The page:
After the goalless draw against Southampton, Dave Tindall assesses whether Liverpool’s defence can do their part in the title race.
It’s easy to spend this column waxing lyrical about our attacking riches every week.
And, in truth, they deserve it having scored more Premier League goals than anyone this season.
There was even a recent Opta stat that we’d scored more goals (40) in our opening 14 games (all comps) than at any time since 1895-6 when goalkeepers spent half the match leaning against goalposts smoking.
So how about a few words for the LFC defence after a clean sheet in the frustrating but far-from-disastrous 0-0 draw at Southampton.
Case for the defence
There are clean sheets and there are clean sheets and this was one of the purest. The evidence? Southampton failed to register a single shot on target in a Premier League game for the first time in 12 years. Hmmm, that doesn’t quite fit with the narrative of us being dreadful at the back.
Was this a one-off? Or was it a sign that the Liverpool defence – individually praised and yet collectively derided – is not the shambles it’s repeatedly portrayed as?
Linda Pizzuti, the wife of LFC owner John W Henry, takes delight in tweeting ‘clean sheet’ when we shut the opposition out.
Last Saturday was the first time she’s been able to do that in 12 away games but the second occasion she’s made mention of it in our last five Premier League outings.
True, Chelsea are setting the bar when it comes to defending at the moment but how have the rest of the top six fared defensively in the top-flight since mid-October?
Goals conceded in last 5 Premier League games
Chelsea: 0-0-0-0-0 = 0
Liverpool: 0-1-2-1-0 = 4
Man City: 1-1-0-1-1 = 4
Arsenal: 1-1-1-0-2 = 5
Spurs: 2-1-1-0-1 = 5
Man Utd: 1-1-0-4-0 = 6
Evidence that we’re getting better? Or just a reflection that it was a fairly soft part of the fixture list given that those five games were Man Utd (h), West Brom (h), Crystal Palace (a), Watford (h) and Southampton (a)?
The Liverpool Echo made Joel Matip their Man of the Match (9 out of 10) at Southampton while fellow central defender Dejan Lovren was next best (8 out of 10). It was hard to disagree with that assessment.
And yet, ironically, one of the talking points to emerge from the match was that we should raid Southampton yet again by offering serious money for their central defender Virgil van Dijk.
The 25-year-old was certainly outstanding and Jurgen Klopp is believed to be a big fan. Some have even described the Dutchman as the final piece in our title jigsaw. That’s some claim on many levels.
Do we need him though? Lovren would probably be the one to make way and Celtic and Saints fan might tell us that van Dijk would be a serious upgrade on the Croatian.
But is it smart to end the Matip-Lovren central defensive axis just when it seems they’re forming a trustworthy partnership?
Klopp certainly seems happy enough with the defence so far and gets close to irritation at those who don’t believe him.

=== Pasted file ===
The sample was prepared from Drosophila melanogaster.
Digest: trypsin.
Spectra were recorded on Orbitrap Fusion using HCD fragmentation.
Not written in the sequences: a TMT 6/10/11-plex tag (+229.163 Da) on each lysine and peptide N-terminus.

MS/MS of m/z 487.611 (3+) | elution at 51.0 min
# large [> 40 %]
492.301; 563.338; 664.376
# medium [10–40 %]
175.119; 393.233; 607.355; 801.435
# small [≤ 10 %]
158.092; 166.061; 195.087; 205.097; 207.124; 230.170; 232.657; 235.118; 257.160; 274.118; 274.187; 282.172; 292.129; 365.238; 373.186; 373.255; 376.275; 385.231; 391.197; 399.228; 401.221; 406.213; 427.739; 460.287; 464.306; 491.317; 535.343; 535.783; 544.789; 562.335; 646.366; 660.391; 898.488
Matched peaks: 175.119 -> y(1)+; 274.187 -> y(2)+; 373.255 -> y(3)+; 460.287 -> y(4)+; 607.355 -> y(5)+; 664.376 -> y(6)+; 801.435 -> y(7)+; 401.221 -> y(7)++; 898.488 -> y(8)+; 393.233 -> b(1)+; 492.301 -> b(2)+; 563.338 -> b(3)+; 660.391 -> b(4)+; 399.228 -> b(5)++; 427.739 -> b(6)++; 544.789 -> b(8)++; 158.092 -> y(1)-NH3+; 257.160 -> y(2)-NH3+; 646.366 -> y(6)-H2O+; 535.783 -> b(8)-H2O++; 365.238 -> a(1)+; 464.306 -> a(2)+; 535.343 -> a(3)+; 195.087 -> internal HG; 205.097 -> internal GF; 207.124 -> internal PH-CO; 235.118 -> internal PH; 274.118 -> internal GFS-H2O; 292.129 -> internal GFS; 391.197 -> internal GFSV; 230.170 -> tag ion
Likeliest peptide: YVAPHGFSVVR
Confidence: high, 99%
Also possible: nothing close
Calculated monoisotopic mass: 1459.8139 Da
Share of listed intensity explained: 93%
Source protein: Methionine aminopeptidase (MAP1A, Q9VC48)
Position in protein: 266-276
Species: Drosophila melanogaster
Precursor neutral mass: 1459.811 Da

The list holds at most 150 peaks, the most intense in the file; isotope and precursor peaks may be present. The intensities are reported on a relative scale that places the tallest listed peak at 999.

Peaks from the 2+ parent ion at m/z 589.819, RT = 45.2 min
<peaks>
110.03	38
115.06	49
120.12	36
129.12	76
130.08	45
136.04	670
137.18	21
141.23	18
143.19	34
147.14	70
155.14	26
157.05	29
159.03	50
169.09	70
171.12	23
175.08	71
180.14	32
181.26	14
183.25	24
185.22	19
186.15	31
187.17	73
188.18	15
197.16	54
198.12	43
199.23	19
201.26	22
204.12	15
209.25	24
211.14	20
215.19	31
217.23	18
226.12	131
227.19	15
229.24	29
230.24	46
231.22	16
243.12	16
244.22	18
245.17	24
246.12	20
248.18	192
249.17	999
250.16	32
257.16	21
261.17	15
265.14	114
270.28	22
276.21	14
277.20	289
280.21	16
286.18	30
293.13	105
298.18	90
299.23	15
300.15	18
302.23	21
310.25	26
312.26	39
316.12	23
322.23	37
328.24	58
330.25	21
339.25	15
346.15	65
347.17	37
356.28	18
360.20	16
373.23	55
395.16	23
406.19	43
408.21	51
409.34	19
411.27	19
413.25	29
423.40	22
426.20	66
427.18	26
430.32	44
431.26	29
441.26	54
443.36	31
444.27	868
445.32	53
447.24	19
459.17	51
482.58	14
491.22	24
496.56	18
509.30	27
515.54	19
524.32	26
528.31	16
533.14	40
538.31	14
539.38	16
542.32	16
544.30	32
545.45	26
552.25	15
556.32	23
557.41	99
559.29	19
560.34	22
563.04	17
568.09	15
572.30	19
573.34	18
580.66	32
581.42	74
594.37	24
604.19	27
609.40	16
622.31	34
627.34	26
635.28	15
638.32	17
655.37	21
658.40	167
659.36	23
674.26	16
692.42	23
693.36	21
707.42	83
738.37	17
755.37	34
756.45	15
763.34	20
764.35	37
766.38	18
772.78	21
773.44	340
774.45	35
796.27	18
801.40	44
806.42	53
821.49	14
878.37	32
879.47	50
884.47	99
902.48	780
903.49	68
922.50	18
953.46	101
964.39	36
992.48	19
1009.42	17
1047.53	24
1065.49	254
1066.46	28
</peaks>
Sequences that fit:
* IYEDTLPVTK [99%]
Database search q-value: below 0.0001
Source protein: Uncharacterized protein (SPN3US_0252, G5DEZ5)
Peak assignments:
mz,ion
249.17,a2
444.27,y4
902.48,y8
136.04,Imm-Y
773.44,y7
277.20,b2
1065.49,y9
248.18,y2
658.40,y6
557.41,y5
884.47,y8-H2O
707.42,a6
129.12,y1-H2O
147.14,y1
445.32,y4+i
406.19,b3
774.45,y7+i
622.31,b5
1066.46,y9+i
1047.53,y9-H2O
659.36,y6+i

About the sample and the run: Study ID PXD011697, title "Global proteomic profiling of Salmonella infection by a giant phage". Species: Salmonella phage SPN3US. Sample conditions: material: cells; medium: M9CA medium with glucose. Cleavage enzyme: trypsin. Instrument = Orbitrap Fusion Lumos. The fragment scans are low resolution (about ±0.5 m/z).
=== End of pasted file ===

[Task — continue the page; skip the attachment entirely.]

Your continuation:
Here’s why he might have a point.
To get a ball-park figure on how many goals prospective title winners can afford to concede, the last four champions have let in an average of exactly 37. That’s just shy of a goal per game for a 38-match campaign. In other words, nothing incredible.
So far this season, Liverpool have let in 14 goals in 12 games. At that rate, we’d end the season having shipped 44 goals, just one more than Man Utd did when they won the title in 2012/13.
It suggests we’re not far away and, as evidenced by recent games, we appear to be tightening up.
And it’s not as if we have Brendan Rodgers or Roberto Martinez in charge – managers who seem to give the impression that defending is a bit of an afterthought.
When Klopp won the title in 34-game seasons with Borussia Dortmund, they conceded just 22 goals in 2010/11 (18 fewer than anyone else) and 25 in 2011/12.
Klopp knows how to put a defence together.
It’s still fair to think that success will be based on how many we score as the lack of a clean sheet has only stopped us winning once this season – the 1-1 draw at Spurs. Apart from the 2-0 at Burnley, in all the other games in which we’ve allowed the opposition to find the net, we’ve simply outscored them and banked the three points anyway.
Contrast that to Manchester City, whose failure to keep clean sheets has cost them six points in the last five games via 1-1 draws with Everton, Southampton and Middlesbrough.
But there will be occasions, probably later in the season, when winning to nil will be precious.
Of course, this is all about the team and the boss insists we defend from the front. It isn’t just down to Clyne, Matip, Lovren, Milner and Karius.
But Liverpool fans should take heart from the fact that our defence is doing enough to ensure that we get the full benefits from our goal-laden attack.
More in store?
There are two other obvious chances to grab clean sheets in the next week. First, a home game against Sunderland in the Premier League and then another Anfield outing against Leeds in the League Cup on Tuesday night.
LFC have already kept the opposition out twice in three League Cup games so again that bodes well.
Our backline is unlikely to get any plaudits in either game given that Sunderland are second bottom, Leeds are 7th in the Championship and the pair have scored just 12 away goals between them. But often no news is good news.
Quietly and without much fanfare, this Reds defence looks to be improving. Not to the level of world-beaters because it doesn’t have to. But at least to a standard which means it won’t be the glaring Achilles heel in our bid for trophies this season.